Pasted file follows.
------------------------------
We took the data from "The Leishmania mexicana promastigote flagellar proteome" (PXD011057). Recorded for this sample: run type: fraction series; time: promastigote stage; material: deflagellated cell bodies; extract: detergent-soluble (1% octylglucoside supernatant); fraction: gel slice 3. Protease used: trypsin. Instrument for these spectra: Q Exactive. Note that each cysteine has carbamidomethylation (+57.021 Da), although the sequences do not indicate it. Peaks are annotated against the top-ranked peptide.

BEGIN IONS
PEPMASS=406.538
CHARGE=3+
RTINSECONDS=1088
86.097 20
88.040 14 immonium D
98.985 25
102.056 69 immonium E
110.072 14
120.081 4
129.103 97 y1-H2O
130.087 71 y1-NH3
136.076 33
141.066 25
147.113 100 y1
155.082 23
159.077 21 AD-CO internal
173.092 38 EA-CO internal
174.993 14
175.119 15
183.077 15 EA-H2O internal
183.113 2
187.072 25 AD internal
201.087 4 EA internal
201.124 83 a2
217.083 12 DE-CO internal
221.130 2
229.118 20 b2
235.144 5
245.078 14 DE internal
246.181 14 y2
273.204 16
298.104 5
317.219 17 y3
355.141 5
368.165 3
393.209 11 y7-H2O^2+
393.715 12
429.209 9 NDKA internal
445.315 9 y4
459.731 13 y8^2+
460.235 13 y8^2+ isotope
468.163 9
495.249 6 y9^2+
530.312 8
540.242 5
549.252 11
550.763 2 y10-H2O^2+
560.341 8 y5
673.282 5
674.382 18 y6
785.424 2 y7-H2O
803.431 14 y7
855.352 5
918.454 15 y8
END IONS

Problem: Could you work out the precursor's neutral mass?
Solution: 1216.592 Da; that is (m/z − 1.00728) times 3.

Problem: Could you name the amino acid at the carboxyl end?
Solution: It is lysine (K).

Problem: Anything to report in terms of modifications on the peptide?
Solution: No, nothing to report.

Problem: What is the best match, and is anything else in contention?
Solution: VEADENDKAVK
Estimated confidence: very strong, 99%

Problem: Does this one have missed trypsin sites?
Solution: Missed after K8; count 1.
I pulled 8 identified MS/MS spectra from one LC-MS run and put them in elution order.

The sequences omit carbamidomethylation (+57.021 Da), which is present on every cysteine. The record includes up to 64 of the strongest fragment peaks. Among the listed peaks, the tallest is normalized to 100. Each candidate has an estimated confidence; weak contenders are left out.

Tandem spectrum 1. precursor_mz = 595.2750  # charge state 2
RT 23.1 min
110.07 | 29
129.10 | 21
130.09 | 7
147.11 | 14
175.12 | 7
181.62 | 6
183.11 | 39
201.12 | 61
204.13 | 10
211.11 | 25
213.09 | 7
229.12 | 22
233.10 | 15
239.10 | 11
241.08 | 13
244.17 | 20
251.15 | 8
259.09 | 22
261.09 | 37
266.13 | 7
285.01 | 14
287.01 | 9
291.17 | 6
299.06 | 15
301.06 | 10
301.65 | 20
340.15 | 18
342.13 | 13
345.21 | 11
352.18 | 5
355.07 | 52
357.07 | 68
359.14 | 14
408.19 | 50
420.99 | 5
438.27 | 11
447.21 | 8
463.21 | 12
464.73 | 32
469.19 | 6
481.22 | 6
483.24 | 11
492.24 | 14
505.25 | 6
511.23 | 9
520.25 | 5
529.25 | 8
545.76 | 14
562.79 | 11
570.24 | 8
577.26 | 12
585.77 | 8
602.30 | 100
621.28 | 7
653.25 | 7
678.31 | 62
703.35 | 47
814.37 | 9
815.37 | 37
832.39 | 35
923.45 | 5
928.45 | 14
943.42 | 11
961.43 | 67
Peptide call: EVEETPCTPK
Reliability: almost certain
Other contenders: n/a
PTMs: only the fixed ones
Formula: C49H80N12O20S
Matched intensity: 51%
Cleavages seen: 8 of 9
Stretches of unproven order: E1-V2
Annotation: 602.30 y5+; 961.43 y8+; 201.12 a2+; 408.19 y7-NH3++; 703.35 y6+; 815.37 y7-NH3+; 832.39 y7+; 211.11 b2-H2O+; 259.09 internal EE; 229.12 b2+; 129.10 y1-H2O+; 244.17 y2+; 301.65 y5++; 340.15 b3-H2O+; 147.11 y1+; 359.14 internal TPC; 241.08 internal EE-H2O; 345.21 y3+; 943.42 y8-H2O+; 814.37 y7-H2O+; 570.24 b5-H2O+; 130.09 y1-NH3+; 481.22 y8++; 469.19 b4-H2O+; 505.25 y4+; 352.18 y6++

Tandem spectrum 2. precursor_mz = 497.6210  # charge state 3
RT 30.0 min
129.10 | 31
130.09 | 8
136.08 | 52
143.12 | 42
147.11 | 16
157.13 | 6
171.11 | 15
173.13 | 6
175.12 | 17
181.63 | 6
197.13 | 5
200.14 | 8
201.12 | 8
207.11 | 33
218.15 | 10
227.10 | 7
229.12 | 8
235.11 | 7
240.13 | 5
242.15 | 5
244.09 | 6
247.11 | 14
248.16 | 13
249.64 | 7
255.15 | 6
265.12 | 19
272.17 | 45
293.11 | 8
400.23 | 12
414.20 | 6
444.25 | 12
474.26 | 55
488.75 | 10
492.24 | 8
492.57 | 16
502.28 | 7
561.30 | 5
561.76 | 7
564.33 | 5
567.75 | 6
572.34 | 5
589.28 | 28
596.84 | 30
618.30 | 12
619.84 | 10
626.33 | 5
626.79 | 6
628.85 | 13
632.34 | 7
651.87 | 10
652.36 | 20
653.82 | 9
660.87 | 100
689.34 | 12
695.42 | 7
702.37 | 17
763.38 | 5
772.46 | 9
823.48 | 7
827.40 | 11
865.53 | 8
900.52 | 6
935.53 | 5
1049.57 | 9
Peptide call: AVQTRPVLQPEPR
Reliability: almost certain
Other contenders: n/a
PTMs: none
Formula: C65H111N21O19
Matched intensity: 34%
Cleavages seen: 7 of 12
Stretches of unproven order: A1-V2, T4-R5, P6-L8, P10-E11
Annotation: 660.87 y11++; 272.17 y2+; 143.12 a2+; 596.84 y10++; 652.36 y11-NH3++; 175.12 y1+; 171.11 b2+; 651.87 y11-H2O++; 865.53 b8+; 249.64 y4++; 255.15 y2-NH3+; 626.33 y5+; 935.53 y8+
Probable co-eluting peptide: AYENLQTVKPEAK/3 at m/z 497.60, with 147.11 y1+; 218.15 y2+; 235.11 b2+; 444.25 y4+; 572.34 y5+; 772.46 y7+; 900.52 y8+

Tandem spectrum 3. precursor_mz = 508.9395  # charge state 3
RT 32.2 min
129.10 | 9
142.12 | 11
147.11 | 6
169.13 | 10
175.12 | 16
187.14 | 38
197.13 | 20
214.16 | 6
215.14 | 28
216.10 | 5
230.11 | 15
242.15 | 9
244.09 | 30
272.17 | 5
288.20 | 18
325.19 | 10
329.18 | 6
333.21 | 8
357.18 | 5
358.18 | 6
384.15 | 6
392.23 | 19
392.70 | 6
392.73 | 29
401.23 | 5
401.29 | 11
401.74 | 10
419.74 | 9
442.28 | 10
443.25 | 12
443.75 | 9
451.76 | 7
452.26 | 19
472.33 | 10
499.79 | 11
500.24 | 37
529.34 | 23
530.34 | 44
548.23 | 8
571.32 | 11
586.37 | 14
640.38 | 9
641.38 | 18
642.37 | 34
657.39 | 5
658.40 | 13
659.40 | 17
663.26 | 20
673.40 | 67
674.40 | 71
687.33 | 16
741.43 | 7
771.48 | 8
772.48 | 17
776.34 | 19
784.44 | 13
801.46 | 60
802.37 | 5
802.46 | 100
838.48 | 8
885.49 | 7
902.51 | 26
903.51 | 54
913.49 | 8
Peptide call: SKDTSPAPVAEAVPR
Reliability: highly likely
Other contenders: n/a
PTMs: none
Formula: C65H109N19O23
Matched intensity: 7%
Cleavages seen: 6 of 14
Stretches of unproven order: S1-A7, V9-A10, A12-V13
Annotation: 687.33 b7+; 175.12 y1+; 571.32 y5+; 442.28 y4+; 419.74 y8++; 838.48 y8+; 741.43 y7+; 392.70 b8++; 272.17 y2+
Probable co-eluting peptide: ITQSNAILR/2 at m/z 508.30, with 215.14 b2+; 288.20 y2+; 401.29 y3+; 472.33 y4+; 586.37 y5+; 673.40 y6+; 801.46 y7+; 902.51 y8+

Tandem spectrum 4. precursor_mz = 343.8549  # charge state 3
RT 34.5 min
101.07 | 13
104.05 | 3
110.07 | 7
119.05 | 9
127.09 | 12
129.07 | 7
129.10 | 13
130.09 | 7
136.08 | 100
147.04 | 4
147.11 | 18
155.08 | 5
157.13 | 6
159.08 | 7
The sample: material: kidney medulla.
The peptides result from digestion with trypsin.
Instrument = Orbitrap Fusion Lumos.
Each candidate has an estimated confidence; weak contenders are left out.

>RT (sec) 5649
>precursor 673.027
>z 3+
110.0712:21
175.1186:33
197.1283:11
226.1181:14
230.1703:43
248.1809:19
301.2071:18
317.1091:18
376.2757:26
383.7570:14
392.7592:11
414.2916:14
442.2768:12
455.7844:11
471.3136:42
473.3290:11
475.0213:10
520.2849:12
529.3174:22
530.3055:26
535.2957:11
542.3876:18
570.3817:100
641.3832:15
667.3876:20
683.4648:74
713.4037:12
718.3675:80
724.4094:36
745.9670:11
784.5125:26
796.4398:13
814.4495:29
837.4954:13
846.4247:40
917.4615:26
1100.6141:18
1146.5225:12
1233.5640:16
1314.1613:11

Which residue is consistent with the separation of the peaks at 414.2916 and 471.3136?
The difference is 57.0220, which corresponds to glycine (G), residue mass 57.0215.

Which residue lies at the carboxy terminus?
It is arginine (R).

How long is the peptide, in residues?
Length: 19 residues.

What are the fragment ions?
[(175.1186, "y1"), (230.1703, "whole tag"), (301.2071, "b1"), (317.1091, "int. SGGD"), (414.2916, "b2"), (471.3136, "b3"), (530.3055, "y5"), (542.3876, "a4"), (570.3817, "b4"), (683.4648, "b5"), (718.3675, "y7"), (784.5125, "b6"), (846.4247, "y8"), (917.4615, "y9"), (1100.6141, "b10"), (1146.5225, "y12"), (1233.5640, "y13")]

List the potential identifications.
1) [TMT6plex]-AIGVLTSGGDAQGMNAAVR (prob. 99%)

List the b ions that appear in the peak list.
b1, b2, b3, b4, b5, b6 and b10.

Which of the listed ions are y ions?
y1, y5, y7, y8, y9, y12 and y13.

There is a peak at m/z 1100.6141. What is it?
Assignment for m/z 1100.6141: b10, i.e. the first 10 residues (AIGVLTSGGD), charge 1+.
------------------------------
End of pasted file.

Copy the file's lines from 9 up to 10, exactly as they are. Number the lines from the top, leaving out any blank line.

102.056 69 immonium E
110.072 14